Key Points:

British government plans to create a giant database of all telephone calls, emails and internet behaviour will suffer a setback today when the true scale of the misuse of personal information held by the state and private business is revealed for the first time.

An investigation by the information watchdog has found that in the past year, millions of people have been affected by nearly 300 serious breaches of data protection laws across central government and the private sector.

Cases include the loss or misuse of sensitive information about patients, service personnel, police, prison officers and the victims of domestic violence.

Richard Thomas, the Information Commissioner, will say today that in some instances lives may have been placed at risk, and he calls on ministers and chief executives to end the routine collection of data without ensuring proper safeguards are in place.

His comments will be interpreted as implicit criticism of the Home Office's controversial plans to set up a database holding information about every phone call, email and internet visit made in the United Kingdom.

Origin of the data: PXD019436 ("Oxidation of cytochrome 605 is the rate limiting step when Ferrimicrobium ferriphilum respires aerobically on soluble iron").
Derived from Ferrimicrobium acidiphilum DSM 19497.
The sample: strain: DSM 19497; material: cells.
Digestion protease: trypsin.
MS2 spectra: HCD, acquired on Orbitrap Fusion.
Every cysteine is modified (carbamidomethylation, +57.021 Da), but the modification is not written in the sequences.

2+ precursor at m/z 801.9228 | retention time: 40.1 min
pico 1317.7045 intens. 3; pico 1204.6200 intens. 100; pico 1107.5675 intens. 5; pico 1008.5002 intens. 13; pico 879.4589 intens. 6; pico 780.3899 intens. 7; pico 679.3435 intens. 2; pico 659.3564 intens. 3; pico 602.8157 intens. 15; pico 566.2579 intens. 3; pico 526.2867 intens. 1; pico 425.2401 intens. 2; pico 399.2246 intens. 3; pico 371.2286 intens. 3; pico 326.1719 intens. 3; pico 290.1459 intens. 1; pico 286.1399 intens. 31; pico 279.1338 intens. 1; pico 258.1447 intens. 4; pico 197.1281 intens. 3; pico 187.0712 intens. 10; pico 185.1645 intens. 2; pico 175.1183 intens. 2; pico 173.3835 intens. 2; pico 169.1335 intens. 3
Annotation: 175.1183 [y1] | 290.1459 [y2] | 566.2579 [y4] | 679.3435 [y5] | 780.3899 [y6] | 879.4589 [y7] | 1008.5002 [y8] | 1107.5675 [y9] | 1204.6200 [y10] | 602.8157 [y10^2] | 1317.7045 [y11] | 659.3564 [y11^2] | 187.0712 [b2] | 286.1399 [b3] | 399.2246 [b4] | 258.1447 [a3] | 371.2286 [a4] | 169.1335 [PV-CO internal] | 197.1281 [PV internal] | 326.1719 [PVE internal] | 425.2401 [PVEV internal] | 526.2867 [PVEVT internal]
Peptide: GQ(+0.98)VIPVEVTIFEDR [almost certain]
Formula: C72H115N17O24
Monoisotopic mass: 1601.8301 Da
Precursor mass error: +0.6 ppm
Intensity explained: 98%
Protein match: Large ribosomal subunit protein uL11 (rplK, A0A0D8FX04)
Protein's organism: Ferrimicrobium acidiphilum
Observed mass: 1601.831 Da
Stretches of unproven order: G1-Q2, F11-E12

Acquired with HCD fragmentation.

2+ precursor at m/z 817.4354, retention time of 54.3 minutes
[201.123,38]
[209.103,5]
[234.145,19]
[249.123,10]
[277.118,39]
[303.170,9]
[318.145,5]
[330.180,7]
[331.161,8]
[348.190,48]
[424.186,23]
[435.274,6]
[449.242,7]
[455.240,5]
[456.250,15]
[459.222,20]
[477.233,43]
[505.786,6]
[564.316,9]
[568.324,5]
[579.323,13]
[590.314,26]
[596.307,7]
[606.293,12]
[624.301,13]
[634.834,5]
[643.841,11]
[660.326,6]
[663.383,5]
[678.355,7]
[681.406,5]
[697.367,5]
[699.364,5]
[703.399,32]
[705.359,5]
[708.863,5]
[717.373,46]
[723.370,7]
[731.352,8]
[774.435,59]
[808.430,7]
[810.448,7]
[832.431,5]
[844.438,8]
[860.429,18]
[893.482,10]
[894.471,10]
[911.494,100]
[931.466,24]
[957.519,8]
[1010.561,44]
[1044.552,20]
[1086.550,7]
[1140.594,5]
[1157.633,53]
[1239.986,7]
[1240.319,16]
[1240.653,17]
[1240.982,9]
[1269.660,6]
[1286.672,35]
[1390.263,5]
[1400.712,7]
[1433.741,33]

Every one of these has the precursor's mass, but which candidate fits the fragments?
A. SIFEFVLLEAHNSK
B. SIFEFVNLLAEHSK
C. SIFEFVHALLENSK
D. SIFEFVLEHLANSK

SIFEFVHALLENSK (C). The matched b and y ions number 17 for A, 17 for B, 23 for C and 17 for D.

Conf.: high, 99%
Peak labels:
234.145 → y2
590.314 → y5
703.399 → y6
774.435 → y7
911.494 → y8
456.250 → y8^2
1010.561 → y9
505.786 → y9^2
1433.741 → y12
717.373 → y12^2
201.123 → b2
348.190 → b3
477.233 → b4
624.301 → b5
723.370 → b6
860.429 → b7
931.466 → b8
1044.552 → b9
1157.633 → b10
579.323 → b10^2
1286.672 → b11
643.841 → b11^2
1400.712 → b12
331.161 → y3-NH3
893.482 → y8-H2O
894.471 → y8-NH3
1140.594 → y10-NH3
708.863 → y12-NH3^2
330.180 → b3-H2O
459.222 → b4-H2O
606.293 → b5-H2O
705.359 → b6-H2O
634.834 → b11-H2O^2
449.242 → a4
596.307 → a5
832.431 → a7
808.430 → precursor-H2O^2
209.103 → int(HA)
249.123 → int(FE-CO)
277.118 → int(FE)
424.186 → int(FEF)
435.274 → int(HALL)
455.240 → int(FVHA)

Jacqui Smith, the Home Secretary, has promised to begin consulting on the database in January next year.

But speaking in London today Mr Thomas will say: "The more databases that are set up and the more information exchanged, the greater the risk of things going wrong." Mr Thomas warns that the soaring number of data breaches since HM Revenue and Customs lost 25 million child benefit records in November last year shows that holding data creates "toxic liabilities".

He adds: "The more you centralise data collection, the greater the risk of multiple records going missing or wrong decisions about real people being made.

The more you lose the trust and confidence of customers and the public, the more your prosperity and standing will suffer.

Put simply, holding huge collections of personal data brings significant risks." The number of data breaches reported to the Information Commissioner's Office (ICO) has soared to 277 in the past 12 months.

The figures, the first to be collated by the watchdog, include 80 reported breaches by the private sector; 75 within the NHS and other health bodies; 26 by local authorities; 47 by the public sector and 28 reported by central government.

One breach involved the details of 600,000 military personnel when the Ministry of Defence lost a laptop in January.

The ICO is investigating 30 of the most serious cases.

Mr Thomas says: "It is alarming that despite high profile data losses, the threat of enforcement action, a plethora of reports on data handling and clear ICO guidance, the flow of data breaches and sloppy information handling continues."